#### 2. The Case of a SDOF System

Consider a SDOF system with undamped natural frequency and damping ratio , excited with a random force with spectrum of amplitude . The correlation sequence of the output is given by [8]: where .

This correlation sequence is a decaying sinusoid but with a certain phase shift that depends on the damping ratio. Therefore it may be considered as an impulse response except that the phase shift needs to be taken into account.

Let us consider now the convolution of this correlation sequence with a pure sine wave with driving frequency , that is, , and call the result which is also a sine wave at the same frequency.

The transfer function is given by [8]: The tangent of the phase angle of this transfer function can be shown to be as follows: This phase angle is exactly zero at the following frequency: By varying the driving frequency and computing the phase angle between the input and the output, this frequency can be identified exactly. We call this property the phase resonance. This is similar to the phase resonance property used in modal appropriation [6]. The convolution done between the force and the correlation sequence may be thought of as applying a harmonic force to a certain structure.

Notice that, however, since the damping ratio is not known, it is not possible at this stage to identify . It is possible however to identify exactly as this is the frequency at which the phase becomes zero. Next the damping ratio needs to be estimated. With known (4) yields an estimate of .

Once is identified, let us take the convolution of the correlation sequence with a harmonic signal that is in quadrature of phase (at pi/2) with respect to the first one and with amplitude ; that is, .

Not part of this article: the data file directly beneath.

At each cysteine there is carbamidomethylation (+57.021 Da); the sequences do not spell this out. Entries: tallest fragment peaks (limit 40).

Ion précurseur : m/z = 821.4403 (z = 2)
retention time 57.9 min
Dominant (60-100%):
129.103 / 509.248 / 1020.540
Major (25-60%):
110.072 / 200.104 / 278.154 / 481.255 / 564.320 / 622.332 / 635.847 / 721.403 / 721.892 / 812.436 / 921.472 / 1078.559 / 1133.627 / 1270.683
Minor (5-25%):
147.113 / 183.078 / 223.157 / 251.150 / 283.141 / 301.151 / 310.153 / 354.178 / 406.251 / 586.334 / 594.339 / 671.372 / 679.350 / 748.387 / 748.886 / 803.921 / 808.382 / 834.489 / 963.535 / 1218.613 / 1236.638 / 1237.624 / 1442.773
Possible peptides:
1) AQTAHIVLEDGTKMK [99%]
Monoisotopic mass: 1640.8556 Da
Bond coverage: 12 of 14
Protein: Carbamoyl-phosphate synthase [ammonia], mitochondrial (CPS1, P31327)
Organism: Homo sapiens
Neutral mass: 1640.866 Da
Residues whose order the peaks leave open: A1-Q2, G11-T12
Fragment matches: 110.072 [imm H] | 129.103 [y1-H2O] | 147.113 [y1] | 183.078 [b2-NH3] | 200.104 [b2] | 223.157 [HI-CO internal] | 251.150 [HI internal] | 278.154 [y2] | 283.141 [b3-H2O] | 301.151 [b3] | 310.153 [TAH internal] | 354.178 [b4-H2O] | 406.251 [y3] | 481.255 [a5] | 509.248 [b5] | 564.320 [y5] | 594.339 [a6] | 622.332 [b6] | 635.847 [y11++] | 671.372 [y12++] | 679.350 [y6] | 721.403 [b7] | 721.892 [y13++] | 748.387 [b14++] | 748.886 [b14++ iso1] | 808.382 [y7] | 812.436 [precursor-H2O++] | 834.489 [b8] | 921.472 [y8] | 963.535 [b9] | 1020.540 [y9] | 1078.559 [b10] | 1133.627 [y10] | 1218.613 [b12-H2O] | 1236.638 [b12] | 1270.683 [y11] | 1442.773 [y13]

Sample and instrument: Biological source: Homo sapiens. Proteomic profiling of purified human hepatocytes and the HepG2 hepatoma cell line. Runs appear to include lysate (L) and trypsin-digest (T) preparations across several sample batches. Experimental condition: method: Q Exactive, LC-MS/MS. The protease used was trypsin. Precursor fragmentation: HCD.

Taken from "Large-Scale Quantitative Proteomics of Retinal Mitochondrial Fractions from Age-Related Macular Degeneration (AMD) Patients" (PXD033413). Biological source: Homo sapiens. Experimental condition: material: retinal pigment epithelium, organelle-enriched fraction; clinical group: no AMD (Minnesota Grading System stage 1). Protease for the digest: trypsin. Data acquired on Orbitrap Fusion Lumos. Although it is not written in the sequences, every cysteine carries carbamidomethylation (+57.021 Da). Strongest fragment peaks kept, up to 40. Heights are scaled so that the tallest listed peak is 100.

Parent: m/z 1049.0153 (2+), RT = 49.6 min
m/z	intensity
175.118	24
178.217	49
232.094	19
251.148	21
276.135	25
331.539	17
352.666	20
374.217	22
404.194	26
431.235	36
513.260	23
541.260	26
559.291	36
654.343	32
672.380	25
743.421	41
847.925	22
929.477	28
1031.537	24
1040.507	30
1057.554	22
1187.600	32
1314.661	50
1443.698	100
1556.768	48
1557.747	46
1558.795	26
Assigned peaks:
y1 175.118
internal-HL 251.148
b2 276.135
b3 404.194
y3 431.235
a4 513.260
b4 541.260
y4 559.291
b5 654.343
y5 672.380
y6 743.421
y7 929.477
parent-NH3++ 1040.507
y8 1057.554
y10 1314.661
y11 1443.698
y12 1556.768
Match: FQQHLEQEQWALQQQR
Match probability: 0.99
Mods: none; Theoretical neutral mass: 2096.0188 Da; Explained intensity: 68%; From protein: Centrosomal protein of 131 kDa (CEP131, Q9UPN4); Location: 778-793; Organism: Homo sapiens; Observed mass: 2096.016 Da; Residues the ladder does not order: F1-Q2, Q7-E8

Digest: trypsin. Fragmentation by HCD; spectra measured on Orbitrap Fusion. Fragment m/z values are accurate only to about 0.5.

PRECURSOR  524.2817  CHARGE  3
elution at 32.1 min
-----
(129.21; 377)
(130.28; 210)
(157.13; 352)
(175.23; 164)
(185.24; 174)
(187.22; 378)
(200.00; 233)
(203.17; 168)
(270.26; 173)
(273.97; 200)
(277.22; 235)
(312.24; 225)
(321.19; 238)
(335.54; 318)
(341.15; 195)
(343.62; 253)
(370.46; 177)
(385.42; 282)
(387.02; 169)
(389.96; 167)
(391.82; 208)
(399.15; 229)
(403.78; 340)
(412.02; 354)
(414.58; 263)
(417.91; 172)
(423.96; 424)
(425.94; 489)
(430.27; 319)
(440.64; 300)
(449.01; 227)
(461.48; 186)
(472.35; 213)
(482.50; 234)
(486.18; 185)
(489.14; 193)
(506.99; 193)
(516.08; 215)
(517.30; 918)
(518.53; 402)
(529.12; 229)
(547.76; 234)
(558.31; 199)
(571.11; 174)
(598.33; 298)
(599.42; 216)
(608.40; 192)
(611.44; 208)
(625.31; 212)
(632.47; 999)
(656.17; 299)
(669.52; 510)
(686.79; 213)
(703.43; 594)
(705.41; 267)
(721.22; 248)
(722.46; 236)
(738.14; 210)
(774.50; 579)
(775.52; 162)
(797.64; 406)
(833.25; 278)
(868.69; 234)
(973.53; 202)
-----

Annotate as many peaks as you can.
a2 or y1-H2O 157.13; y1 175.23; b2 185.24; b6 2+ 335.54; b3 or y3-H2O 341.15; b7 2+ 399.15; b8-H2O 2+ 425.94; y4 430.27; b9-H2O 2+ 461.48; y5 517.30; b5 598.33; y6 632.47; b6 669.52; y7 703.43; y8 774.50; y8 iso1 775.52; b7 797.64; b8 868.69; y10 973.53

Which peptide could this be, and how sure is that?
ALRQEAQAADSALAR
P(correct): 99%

We can show that the phase resonance now occurs at the frequency given by where is given by By varying and computing the new phase resonance frequencies, the damping ratio may be estimated by solving the following equation: For exact estimation of one can fit (7). However, for a wide range of damping ratios, the function is almost 1. A very good estimate of may be given by Once the damping ratio is estimated, the natural frequency may be estimated from (4).

#### 3. Simulation Study

In this section we consider a simulation study of the presented method. In particular we consider a single-input single-output system (SISO) and a multi-input single-output system (MISO). We show that the INOPMA method outperforms subspace methods (the BR algorithm) by providing modal parameters with much less bias and variance.

##### 3.1. SISO Systems

We consider here a SDOF system excited with white noise. The mass, damping, and stiffness values used are, respectively, kg, Ns/m, and N/m. 2000 data points were simulated and 2% noise was added to the output. A total of 60 experiments were performed where at each experiment a different realization of the excitation as well as the noise is used. The subspace algorithm was used for the extraction of the modal parameters with truncation of the Hankel matrix at the exact model order. Initially, at the first run, the empirical variances of the modal parameter estimates are set to zero. Then at each successive run the set of identified modal parameters increases and is used to compute the empirical variance of that set. As the runs increase the number of modal parameters increases and better estimates of the variances (variance of the set of the estimated modal parameters) are obtained which will eventually converge. The results are shown in Figures 1 and 2. It is obvious from the figures that INOPMA presents much less variance than the subspace algorithm. In order to study the bias on the modal parameters, the relative error (the exact value minus the estimated value over the exact value) on the frequency and damping is computed for 60 simulation runs. Inspection of Figures 3 and 4 shows that INOPMA outperforms the subspace algorithm.